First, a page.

Life with softball
Softball has been Nikkel?s most public showcase. She started playing T-ball and coach pitch in the local recreation program. In her early teens she joined the Hot Rods, a local traveling team that included a large group of girls one year younger who now form the core of the current Trojan squad.
When that team disbanded, it was her father who convinced Nikkel to try out for the Mustangs in Wichita, a mostly year-round, 18-and-under team that travels to tournaments from the Midwest to the West Coast.
?I said I?d never be good enough to play there,? Nikkel recalled. ?But he said, ?Taylor, I think you need to try it.??
She will complete her final season with the Mustangs this summer. He father?s advice and encouragement have been a constant support for her.
?Even when I was little through Hot Rods, he would always help me and know what to say,? Nikkel said. ?I guess that?s something I lack now, but it?s something he instilled in me.
?I knew what he would say at certain times. So, when I?m on the field and I?m struggling with the bat or with fielding, I know exactly what he would tell me. I have those words in my mind to tell me what to do.
?For the most part, he?s always been there. He was always there to support me and give me the outlook I needed to finish.?
Even so, the transition without her father?s physical presence has been a challenge in this her final high school season.
?The first game was very difficult,? Nikkel said. ?I remember crying on the bus the whole way (to Pratt), knowing that he?s not going to be there. I struggled that game, and knew I was probably going to.
?I just have to remember that he?s up there watching me,? she added. ?That?s kind of been my drive?to know that he still wants me to succeed, that he still wants the best for me, and that he would still be on the sidelines cheering for me no matter what.?
Her father would have had a lot to cheer about this season, as the Trojans finished the regular season with a 16-4 record. After being on the first Trojan team to make it to state during her sophomore season, then finishing fourth at state a year ago, Nikkel is looking forward to the team?s third?and her final?trip to Manhattan his weekend.
?This is my senior year and I?d love to win it all, but if we don?t, as long as everyone else is getting better and we keep progressing, I think that shows a lot,? she said. ?That?s my goal?to keep doing better than we did the year before.?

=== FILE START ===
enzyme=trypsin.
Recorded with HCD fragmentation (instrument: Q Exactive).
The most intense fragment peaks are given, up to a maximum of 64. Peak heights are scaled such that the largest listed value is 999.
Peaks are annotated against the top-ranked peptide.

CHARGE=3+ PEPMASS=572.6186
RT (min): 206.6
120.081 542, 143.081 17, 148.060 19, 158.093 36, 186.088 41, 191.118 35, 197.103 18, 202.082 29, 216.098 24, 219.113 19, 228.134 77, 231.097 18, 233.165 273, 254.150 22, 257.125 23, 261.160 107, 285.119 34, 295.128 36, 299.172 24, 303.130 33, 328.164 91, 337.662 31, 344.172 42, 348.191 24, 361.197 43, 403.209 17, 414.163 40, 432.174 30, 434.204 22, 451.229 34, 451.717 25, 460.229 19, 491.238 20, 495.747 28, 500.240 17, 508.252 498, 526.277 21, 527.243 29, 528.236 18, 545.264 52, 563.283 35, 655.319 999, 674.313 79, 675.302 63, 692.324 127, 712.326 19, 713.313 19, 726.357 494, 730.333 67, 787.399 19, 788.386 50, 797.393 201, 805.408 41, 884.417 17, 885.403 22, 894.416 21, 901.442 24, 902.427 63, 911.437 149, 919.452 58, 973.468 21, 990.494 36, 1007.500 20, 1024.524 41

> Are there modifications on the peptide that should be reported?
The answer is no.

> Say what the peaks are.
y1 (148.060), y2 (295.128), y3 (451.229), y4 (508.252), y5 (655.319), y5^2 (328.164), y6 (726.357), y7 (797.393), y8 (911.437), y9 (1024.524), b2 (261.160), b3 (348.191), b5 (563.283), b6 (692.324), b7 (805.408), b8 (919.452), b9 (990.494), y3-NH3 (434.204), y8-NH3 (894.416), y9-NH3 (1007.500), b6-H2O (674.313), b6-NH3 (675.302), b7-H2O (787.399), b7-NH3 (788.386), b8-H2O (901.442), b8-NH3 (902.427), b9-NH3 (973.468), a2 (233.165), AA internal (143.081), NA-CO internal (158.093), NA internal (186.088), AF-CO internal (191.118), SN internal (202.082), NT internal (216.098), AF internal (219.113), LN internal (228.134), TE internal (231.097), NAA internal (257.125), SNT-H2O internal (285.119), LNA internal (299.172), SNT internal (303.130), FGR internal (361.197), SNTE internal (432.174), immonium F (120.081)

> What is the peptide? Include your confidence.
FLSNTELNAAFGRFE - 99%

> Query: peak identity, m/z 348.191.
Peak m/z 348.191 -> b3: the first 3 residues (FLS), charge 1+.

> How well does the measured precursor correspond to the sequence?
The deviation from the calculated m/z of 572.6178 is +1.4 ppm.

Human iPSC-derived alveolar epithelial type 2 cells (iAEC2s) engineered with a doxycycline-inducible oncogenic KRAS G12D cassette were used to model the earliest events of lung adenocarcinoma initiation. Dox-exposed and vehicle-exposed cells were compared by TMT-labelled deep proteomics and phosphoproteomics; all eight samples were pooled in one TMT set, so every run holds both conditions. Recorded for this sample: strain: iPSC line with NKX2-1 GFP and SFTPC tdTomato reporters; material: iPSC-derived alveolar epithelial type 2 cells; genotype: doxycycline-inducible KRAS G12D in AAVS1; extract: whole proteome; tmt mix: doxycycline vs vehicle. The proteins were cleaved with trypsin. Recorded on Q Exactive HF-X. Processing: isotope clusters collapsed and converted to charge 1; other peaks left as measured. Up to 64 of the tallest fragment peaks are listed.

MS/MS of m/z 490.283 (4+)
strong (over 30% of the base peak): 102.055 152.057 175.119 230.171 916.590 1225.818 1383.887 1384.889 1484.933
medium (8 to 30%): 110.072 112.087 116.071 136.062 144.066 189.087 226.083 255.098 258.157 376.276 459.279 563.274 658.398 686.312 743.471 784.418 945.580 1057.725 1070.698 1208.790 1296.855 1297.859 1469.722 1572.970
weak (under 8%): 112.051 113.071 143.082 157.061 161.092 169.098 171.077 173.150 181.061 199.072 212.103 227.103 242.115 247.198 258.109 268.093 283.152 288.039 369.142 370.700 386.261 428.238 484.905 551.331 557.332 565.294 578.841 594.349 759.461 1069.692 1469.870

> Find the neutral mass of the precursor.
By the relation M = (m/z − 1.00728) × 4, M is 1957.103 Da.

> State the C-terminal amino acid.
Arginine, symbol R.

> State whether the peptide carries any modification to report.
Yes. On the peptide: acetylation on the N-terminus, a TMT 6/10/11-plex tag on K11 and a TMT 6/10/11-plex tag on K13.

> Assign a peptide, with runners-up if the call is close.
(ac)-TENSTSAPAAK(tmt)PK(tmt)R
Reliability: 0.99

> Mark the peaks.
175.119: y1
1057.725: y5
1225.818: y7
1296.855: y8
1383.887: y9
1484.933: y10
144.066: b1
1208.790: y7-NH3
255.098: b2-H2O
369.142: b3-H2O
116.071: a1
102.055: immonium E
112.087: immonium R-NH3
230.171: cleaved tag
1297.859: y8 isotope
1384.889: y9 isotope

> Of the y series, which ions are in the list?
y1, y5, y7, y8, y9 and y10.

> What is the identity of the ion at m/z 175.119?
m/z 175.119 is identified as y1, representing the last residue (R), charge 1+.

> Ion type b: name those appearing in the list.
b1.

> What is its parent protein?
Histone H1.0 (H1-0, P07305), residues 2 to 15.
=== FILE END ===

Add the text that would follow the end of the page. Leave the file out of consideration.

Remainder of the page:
Nikkel credits her teammates for a lot of the success she and the team have enjoyed the past three years, and for the support they provided during her season of personal loss.
?I couldn?t ask for a better group of girls to play for,? Nikkel said. ?They?ve given me some incredible memories. And the same for FFA?they?re a whole other family as well.?
Looking to the future
Nikkel has signed a letter of intent to play softball at Cloud County Community College next year. If all goes well, she plans to transfer to a four-year university, likely Kansas State, to continue her pursuit of a degree in veterinary medicine and perhaps to play more softball.
She credits her father with contributing to her lifelong love of animals and her career aspiration to be a large-animal veterinarian.
?I was influenced on the farm, working with my dad with cattle and horses,? she said. ?It just developed. I love animals of all kinds and am a sucker for picking them up and taking strays home.?
As she anticipates her future, Nikkel recalls her father?s favorite saying: ?Wisdom is knowing what path to take; integrity is taking it.?
?That?s something that?s in my mind right now,? she said. ?I know what path to take in my life, not necessarily just softball.
?Just because something bad happens to you, you can?t give up,? she added. ?You?ve got to keep pushing on and just grow from it.
?Keep your faith especially. That?s one thing that?s really important.?